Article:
Discussion and Intervention
Using case study methodology with women in a private practice setting, this study applied object relations theory to explain the psychological factors that keep women in abusive relationships. Women in these cases ranged between 30 to 45 years, were employed and able to maintain themselves financially. All were married and had experienced abuse by a partner within one year of seeking treatment. Two had young children and all had family support and a place to go.
Women in these cases experienced abuse from an intimate partner ranging from minor to major. They were pushed, shoved, slapped, kicked, ridiculed, called names and even had their movements and earnings controlled or taken away. None of the women abused alcohol or other drugs.
All women experienced variations and combinations of childhood abuse and neglect ranging from severe physical abuse, emotional abuse, insensitivity to their needs and neglect. One described horrendous physical abuse as a child, with her mother flying into a rage and beating her until her skin broke. This woman described deep shame that continues even today. Although she eventually moved away from home, the memory lingers, as do other memories of childhood neglect, insults and lack of nurturing. The two other women described more neglect and lack of emotional nurturing coupled with criticism and insults. Nonetheless, these experiences shamed them as children, which they carry into adulthood.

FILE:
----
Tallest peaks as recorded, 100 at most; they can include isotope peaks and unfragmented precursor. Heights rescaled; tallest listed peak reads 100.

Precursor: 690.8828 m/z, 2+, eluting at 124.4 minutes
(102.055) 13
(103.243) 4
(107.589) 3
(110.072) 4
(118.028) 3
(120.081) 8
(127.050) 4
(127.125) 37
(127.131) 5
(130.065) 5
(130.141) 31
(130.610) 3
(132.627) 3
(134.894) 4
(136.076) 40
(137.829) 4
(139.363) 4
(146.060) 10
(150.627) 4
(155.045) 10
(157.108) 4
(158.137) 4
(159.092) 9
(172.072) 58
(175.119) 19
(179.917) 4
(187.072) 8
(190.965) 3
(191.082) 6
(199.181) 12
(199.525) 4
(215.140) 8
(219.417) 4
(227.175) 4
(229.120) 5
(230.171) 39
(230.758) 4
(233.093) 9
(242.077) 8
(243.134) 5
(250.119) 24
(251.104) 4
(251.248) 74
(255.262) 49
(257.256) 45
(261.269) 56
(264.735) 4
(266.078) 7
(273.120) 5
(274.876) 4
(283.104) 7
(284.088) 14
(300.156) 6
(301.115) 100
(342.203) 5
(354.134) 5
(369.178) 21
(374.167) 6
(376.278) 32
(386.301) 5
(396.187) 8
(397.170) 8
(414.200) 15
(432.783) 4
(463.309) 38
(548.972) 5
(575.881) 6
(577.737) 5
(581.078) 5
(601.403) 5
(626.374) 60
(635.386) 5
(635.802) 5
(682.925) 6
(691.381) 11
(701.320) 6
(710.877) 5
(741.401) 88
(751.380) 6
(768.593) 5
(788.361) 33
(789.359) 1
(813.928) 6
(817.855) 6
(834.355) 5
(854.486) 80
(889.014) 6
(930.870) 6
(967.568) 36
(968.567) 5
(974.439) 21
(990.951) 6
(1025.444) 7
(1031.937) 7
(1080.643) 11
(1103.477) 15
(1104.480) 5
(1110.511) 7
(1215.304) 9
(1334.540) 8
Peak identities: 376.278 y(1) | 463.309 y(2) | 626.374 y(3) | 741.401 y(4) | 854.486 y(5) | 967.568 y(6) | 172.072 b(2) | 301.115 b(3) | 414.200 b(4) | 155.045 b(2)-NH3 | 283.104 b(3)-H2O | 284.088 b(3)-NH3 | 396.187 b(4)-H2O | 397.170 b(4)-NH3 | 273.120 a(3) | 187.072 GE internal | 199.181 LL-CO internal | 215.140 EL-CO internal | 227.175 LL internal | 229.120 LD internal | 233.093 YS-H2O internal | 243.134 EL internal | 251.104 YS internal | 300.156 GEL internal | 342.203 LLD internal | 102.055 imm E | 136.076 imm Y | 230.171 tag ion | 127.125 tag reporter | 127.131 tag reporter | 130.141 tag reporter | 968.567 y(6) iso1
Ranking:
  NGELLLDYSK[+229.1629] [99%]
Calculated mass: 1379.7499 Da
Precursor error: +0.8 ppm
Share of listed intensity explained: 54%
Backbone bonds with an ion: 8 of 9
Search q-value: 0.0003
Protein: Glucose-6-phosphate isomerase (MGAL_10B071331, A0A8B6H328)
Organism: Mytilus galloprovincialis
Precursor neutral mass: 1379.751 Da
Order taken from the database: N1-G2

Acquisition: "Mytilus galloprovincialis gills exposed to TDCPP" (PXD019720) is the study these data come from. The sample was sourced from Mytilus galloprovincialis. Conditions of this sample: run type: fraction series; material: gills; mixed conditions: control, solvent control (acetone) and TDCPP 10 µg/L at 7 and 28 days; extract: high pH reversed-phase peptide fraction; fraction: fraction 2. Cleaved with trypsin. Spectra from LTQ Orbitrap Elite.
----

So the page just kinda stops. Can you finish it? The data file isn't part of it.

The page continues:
Women also questioned their part in their partners’ abuse. After describing several major abusive episodes, ranging from being drop-kicked and sent flying against a wall, to silent treatment for weeks to being threatened with removal of her children, this woman wondered whether she was so bad to warrant this treatment. The more I remarked that this was not her fault, the more she was convinced of her badness, splitting off, excusing and even defending her abuser. This was the same with the other two women who recalled minor abusive episodes. Both wondered what they could have done differently to avoid the abuse, that perhaps they could have used a different tone of voice or not said anything at all and that their partners were good men. In their hopeful states, the abuse was wiped from their minds and allowed them to return to dangerous situations without fear.
Women in these three cases exhibited the moral defence, often blaming themselves for both intimate partner abuse and childhood abuse by their mothers. Even in the face of what can only be termed extreme childhood cruelty, one woman questioned her own “badness” and excused her mother. What could a five-year-old do to propel a caregiver, a mother no less, to whip her child until her skin broke and not feel some remorse? Yet, when I remarked that this should not have happened, this woman turned against me, defended her mother, saying that she (child) should have known better, behave better, do better and that her mother was exhausted and had a hard life. The other two women, who were told to do better in school or stop being so difficult, defended their mothers, citing their own “badness,” that perhaps their mothers were right and worse that their mothers were wonderful.